Basketball officials are what Don Rickles would come up with if somebody demanded he create a species of sport. They are to be laughed at and abused, a convenient crutch for teams and their fans in defeat.
What else should Manny Sokol be doing?
What he should not be doing today is pacing back and forth on a picket line outside arenas during the NBA playoffs. Sokol and 23 colleagues are calling a technical on the NBA -- and they are right.
The NBA telling us its best show hardly will skip a beat without all but two of its 26 officials is like the Bullets trying to convince themselves they can beat the Cleveland Cavaliers without playing defense. Evidence for both was offered last week -- it smelt.
The Washington-Cleveland playoff returns to Capital Centre today at 1:30 p.m. in part because Tom Henderson played like he was wearing cement sneakers whenever Foots Walker came his way with the ball Friday and hardly anyone bothered to block out under the defensive boards.
So Cleveland bricks quickly became Cleveland baskets. The Bullets' small forwards were 0-for-15 in Cleveland. And for the third straight year the Bullets are showing all the knockout instincts and court savvy of a pickup team. Where is Tommy McVie? At least his guys worked all the time.
In addition to giving the Bullets another chance, their faithful will endure, although hardly appreciate, another session with at least one minor-league official trying to overcome a case of awe and stage fright amid 10 oversized egos who, in their own minds, have never committed a foul in their lives.
This is another classic example of pro sports, where everybody pays more for less.And the NBA has shown an uncommon grasp for greed, passing off as meaningful an 82-game schedule that fails to eliminate even half the teams from the playoffs.
Now the league is saying a collection of minor-league officials are capable of doing what its own very top men often find frustrating. For when NBA teams care, as they do in the playoffs, their speed and quickness make officiating the toughest job in sports.
There are so many instant decisions, so many angles to watch and so much of the court to cover so quickly. And so many overwhelming men to keep relatively tame. If Moses and Solomon, in Pumas, could not adequately oversee everything in a heated NBA game, the playoffs are not the time to break in such as Roger McCann.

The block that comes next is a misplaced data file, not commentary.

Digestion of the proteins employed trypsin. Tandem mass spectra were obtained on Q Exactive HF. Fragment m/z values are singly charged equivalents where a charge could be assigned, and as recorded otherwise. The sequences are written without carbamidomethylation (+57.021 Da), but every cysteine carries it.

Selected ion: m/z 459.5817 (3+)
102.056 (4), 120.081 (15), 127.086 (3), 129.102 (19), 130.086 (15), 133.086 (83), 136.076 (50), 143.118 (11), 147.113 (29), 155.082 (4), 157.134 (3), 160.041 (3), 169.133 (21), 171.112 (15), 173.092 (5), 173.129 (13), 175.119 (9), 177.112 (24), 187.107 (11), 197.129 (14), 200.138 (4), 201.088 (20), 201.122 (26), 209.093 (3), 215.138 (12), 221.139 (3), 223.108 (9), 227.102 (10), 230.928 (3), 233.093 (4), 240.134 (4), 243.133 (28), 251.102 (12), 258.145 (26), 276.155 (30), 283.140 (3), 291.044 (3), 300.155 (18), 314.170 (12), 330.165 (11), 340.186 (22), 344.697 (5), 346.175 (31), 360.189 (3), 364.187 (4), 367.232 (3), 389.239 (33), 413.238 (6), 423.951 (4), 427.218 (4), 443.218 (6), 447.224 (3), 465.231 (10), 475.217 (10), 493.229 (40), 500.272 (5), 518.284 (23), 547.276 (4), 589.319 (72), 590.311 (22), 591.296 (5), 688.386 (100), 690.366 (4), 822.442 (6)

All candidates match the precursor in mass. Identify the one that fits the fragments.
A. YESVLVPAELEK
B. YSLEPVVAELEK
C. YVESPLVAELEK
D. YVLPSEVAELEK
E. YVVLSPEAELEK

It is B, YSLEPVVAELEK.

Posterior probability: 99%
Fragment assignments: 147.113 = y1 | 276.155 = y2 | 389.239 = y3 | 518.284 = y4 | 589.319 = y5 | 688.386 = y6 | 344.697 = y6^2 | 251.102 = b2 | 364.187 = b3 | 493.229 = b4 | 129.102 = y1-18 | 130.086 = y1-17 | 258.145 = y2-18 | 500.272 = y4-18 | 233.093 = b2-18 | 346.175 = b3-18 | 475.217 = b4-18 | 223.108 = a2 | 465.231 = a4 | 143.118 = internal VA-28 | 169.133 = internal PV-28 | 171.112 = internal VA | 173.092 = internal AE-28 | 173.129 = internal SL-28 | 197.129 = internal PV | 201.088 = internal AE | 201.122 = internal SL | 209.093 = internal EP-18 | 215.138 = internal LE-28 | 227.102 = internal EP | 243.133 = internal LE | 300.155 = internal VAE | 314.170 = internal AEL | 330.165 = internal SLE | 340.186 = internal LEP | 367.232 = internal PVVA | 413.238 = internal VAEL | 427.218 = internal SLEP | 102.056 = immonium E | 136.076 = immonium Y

Probably, the best of the minor-league officials -- and McCann apparently is one of them -- are not drastically worse than the low-level NBA referee. The point is that neither should be trusted with the playoffs.
In the Bullet-Cavalier first game Wednesday night McCann, who had "homer" tendencies, suffered much abuse, something that might have been corrected with one or two early technical fouls.
Then, midway through the fourth quarter, when McCann finally seemed to be exerting himself, a longtime NBA official, Richie Powers, spoiled it all with as tasteless a gesture as one can imagine.
Powers hit the height of his profession in game five of the Celtics-Suns championship series last year, when he had the courage not only to make a gutsy call in Boston but also to face an angry crowd immediately afterward.
When he pulled McCann by the belt away from an argument with Elmore Smith Wednesday night, Powers hit the pits. When McCann needed all the help he could get, Powers had to refuel his own considerable ego.
"Trying to talk to Richie Powers is like trying to get an audience with the Pope," Cleveland coach Bill Fitch said later.
The important point to remember in the fuss between the NBA and its officials is that Sokol and his gang are paid generously in relation to ordinary workers -- Jake O'Donnell drives to picket duty in a Cadillac -- but terribly in relation to the men they are supposed to police.
There are splinter gatherers scattered throughout the league, players nearly rivited to the bench, that make three times as much as most of the good officials in the NBA. If the teams can afford six-figure salaries for players of little consequence, the league can afford to better pay the men to whom it trusts much integrity and authority. And give them more security, so other competent men will be attracted to a nomadic existence with little appreciation.
"I've gotten tired of people like Tom Heinsohn and other coaches saying the officiating by these new guys is great," said Denver's Larry Brown. "It's not. It reminds me of the early days of the ABA, when they picked guys off the street."
In his brief tenure as NBA commissioner, Larry O'Brien has done much to be admired. Too bad he now is being upstaged by Manny Sokol.